Think of the bicyclist now riding through sand. The wheels won’t behave as they do on pavement. The rider must adjust for different forces acting on the tires. Rekow’s controller must learn to make these adjustments. It compares the actual result of a steering command with the predicted result and issues future commands accordingly. In mud, for instance, the tractor’s front wheels slip more than the controller expects. The controller predicts a certain reaction from the tractor, and one-fifth of a second later, it checks its prediction against the positions of the tractor body, the wheels, and the implement being towed.

   "If they don’t agree," says Rekow, "it knows how to adjust itself so that next time, it will make a better prediction."

    If all this seems a little futuristic, it is. Farmers can’t buy fully automated tractors just yet. But they can move one step closer to hands-off plowing.

   Two companies currently sell GPS equipment that farmers can install into existing tractors. IntegriNautics, of Menlo Park, CA, was founded in 1994 by several Stanford students, including Mike O’Connor. The company had begun by selling the airplane-landing systems, and when O’Connor graduated from Stanford in 1998, he brought the tractor project to the company. The other company, Beeline, is based in Australia and has been selling its tractor kit there since 1997. It will begin marketing to American farmers in fall 2000.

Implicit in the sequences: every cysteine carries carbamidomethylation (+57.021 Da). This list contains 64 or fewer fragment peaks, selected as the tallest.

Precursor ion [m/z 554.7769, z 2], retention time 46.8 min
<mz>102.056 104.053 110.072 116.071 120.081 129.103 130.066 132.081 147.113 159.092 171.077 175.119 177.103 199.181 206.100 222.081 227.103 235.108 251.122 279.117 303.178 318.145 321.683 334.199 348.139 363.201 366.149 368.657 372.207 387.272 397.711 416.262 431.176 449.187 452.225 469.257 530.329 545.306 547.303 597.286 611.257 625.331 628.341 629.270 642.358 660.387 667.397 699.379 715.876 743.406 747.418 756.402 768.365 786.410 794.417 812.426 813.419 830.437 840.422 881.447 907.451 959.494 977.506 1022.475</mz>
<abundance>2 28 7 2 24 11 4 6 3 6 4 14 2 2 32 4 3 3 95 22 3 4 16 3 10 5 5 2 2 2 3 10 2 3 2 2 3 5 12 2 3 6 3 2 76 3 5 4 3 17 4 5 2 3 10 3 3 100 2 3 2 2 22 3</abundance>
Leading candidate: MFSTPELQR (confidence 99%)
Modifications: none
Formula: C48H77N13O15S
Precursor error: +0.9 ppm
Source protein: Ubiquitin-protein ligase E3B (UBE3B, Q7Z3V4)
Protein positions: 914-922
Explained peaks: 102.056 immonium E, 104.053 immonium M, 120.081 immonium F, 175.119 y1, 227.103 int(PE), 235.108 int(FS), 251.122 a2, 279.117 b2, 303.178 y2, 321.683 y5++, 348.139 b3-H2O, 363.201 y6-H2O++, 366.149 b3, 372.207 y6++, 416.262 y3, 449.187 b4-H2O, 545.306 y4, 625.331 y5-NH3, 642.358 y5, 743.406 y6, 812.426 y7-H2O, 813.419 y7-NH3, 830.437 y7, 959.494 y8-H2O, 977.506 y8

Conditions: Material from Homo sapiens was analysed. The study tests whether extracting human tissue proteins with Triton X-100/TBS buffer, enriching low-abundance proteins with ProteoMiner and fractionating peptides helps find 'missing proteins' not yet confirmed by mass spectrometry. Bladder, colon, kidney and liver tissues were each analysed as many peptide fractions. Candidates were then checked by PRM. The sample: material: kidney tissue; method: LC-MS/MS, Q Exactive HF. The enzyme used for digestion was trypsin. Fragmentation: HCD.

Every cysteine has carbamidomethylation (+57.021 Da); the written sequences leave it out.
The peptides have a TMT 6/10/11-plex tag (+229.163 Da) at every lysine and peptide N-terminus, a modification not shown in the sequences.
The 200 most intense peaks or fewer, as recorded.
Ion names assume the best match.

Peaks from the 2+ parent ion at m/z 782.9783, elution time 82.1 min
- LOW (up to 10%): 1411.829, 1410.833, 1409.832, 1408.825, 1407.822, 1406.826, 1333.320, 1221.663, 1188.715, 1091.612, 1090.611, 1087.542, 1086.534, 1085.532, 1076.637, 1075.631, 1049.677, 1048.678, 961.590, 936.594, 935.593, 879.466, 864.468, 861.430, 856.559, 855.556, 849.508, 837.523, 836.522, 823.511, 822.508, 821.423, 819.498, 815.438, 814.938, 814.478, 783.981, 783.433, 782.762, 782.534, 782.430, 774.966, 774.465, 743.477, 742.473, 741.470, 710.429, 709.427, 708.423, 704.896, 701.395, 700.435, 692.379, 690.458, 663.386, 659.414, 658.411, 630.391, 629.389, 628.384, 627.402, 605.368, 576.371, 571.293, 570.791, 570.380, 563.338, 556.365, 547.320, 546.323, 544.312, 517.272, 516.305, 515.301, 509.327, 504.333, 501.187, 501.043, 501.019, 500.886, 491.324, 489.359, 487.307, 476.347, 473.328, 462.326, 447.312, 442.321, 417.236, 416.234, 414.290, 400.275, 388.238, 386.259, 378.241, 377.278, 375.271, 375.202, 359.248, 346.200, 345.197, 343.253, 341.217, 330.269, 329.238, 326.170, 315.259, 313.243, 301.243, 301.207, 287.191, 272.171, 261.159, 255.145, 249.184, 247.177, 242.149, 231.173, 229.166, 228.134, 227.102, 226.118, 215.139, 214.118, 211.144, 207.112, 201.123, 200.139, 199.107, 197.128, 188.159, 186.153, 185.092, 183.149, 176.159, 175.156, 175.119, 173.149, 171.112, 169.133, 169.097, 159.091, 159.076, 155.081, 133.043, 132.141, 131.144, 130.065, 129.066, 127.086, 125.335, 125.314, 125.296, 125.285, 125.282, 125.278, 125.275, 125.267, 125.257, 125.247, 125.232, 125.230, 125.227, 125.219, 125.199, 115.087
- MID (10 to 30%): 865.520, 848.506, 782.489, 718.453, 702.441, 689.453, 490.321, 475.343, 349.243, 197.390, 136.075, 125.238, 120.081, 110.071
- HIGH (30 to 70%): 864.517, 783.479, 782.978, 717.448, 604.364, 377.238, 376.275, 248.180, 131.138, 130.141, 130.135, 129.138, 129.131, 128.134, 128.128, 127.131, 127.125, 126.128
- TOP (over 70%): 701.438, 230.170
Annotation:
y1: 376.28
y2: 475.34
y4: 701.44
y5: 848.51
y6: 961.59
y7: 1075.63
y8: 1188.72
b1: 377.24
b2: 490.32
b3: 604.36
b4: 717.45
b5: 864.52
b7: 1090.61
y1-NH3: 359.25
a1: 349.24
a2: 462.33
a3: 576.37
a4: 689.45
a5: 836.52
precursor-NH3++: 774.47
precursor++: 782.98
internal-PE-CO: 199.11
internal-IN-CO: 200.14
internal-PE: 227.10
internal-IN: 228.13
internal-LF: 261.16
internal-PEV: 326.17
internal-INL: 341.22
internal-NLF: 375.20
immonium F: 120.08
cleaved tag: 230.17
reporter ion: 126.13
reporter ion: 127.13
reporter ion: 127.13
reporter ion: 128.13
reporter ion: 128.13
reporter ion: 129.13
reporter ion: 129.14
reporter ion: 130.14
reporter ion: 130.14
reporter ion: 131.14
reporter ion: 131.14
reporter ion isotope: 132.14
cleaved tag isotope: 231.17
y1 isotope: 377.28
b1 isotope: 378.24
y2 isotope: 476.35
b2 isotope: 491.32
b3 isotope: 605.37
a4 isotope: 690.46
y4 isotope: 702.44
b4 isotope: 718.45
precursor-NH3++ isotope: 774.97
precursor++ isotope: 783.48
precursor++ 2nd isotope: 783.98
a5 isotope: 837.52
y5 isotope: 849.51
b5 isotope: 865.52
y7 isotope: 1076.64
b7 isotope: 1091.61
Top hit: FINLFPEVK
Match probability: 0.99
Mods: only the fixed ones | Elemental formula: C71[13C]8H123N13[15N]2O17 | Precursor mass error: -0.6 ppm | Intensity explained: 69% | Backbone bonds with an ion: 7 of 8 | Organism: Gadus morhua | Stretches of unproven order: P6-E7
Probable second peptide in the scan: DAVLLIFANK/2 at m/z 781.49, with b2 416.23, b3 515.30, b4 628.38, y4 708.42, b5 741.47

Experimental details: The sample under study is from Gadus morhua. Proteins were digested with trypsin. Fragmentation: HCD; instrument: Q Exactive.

O’Connor calls the autotractor system "a potentially money-saving step for farmers." Beeline’s John Hill agrees, saying, "It lowers per acre input cost and improves yields. … It will return the value of the investment in six to twelve months."